JUAN GONZALES: To what degree are these battles new? Aren’t battles over resources and energy, I mean, battles over resources and energy, going back through the history of all the major wars in the central role that control over energy resources have played for major powers. To what degree is this new from prior eras?
MICHAEL KLARE: Resource competition has been a central feature in world’s history, in warfare from the beginning of time. What is new is that you have not only the traditional powers, the European empires of the past, which were responsible for World War I, World War II, the Cold War, but now you have the rise of India and especially China, with a ravenous need for resources. Just an extraordinary need. This is changing everything on the planet. China is and Africa, Latin America—everywhere. This really is a new dynamic. At the same time, we see all of the sudden, all the major resources in demand beginning to shrink—oil, copper, iron ore, coal. All of these resources on which the world’s industrial economies depend, suddenly appear to be at risk. This is unprecedented. You have this extraordinary collision, which we see at the gas pump, but I think it will affect everything on the planet.
AMY GOODMAN: And yet, Arun gupta, you have the oil companies, Chevron, Enron, Exxon Mobil, the others, making more money than they ever have in history. How do you explain that?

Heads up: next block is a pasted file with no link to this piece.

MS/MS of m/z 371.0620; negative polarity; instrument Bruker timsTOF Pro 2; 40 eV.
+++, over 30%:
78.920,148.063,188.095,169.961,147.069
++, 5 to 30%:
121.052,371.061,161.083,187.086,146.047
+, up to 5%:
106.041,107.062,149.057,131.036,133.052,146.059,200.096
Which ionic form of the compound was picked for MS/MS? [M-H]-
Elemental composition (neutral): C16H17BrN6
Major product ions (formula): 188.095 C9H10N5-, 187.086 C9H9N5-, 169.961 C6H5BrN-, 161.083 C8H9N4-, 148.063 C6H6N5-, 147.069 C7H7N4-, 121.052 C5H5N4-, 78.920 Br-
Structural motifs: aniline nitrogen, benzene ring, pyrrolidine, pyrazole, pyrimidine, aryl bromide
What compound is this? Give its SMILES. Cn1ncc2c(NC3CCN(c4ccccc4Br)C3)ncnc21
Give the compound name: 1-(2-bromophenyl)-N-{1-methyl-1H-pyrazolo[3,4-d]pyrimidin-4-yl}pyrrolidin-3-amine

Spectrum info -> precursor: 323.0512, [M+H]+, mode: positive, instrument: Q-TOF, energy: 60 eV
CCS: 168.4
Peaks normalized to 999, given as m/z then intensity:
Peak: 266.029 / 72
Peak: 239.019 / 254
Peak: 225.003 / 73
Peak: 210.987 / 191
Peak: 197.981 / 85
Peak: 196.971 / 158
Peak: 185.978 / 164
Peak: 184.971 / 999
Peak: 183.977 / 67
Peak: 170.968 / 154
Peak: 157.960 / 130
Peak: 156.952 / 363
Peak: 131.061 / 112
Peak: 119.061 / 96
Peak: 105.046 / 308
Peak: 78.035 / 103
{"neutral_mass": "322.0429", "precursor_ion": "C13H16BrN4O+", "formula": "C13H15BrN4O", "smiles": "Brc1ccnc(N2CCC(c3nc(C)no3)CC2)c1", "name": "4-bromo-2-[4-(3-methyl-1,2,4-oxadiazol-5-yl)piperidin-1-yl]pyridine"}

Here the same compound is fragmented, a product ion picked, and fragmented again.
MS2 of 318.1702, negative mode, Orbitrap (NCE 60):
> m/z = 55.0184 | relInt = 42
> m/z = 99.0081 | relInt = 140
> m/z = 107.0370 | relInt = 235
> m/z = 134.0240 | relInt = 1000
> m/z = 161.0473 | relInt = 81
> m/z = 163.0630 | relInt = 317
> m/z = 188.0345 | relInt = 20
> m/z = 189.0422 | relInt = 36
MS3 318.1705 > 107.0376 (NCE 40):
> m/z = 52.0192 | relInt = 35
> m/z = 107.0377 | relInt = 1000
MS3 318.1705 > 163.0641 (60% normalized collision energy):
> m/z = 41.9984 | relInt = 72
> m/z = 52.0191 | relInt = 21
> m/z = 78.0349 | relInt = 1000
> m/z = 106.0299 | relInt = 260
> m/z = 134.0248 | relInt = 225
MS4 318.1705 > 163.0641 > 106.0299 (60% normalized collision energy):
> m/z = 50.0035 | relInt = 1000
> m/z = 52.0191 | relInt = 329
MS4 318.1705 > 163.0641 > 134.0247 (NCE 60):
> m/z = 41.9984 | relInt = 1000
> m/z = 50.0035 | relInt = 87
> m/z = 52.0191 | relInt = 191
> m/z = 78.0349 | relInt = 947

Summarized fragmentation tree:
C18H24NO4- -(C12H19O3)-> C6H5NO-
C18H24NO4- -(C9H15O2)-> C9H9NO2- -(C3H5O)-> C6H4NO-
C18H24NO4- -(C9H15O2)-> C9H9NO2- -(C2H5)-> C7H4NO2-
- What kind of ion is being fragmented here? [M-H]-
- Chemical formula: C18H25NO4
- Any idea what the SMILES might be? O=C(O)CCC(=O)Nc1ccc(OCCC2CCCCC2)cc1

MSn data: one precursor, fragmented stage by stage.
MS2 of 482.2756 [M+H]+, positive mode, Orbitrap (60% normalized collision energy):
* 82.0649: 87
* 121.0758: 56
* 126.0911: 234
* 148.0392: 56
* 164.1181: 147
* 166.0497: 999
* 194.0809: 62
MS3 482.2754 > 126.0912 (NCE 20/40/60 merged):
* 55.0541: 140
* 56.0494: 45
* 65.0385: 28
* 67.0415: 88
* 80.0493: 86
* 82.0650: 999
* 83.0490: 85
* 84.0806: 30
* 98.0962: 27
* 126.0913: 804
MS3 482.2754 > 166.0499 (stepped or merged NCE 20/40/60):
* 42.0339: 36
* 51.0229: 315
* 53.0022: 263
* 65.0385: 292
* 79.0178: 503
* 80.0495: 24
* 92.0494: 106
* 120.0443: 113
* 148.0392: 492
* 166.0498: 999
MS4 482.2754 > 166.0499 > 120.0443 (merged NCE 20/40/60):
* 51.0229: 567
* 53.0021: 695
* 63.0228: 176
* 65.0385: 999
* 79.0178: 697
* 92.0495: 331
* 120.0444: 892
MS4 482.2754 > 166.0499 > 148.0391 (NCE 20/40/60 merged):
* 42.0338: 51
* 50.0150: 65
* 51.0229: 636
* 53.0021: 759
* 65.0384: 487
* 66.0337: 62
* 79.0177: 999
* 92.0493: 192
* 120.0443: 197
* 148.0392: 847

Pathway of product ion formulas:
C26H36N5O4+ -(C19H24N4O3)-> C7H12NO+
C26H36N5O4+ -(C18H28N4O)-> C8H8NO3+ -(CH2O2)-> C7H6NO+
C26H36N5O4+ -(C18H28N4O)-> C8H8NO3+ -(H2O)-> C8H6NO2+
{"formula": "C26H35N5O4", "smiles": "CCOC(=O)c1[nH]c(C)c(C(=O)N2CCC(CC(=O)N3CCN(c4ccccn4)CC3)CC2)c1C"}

ARUN GUPTA: That has to do with the rising prices. I think there are other factors at play, supply and demand are somewhat of an issue, but speculation is an enormous issue. We’ve seen oil prices rise by nearly six fold from 2003. Yet, no gas lines. Oil inventories are at a eight-year high. Gasoline stock are at three year highs. You cannot say it is the supply and demand issue fundamentally. It has much more to do was speculation. But the speculators could not be doing this if the supplies were not tight. We need to ask, why exactly are supplies tight? Michael’s book is enormously informative and insightful, but I want to take issue with the notion of shrinking planet because I do not think it is actually supported by the data that is out there. One of the most important concepts to understand is what’s known as the reserve to production ratio. That is, what is the total global proven reserves of oil and how many years will that last at current production rate? If we look of the last 20 years, it’s basically unchanged. Global proven reserves keep actually rising year after year. They’re now at 1.24 trillion barrels according to latest B.P. statistical review. You can also say the same about natural gas. There’s about 60, 62 years of natural gas supplies, that’s also virtually unchanged since 1987. During the 1990’s, this went a little and it is gone down a little recently, but this has to do with the legacy of the late 1990’s. In the late 1990’s there was an absolute collapse in the oil industry and oil prices when it went down to $10 a barrel, following the Asian financial crisis. What you had was all of these oil wells going offline. You had all this oil exploration grounding to a halt. You had an enormous loss of human know how as engineers and technicians went out of the industry. It takes 7-10 years to bring mega projects online. In a way, we’re reaping the legacy of that collapsed and exploration. It is only in the last year or two that you’re starting to see a rise in exploration. There’s a good article in the times about what is known as drill ships. These are the ships that do offshore exploration, which has increased dramatically. Offshore exploration now accounts for about a third of global oil production. In the previous six years, only eight drill ships came on to the market. This year alone, 16 drill ships are coming on to the market. What it means is, finally, oil exploration is beginning to ramp up. I do now to suggest that is a good thing, but the fact of the matter is, there is a lot of oil out there. There’s also the factor of U.S. foreign policy that in 2003, what is known as the excess global capacity, collapsed and that was because of two big factors. Venezuela, we supported the 2002 coups, then we supported the oil sector strike later that year. Their oil industry virtually collapsed and are still 1 million barrels below their daily production. Then we invaded Iraq. You saw excess global production capacity shrink from 6 million barrels a day to about 3 million barrels a day. Then in 2006 to 1 million barrels a day. And that’s how the speculators are able to take advantage of this.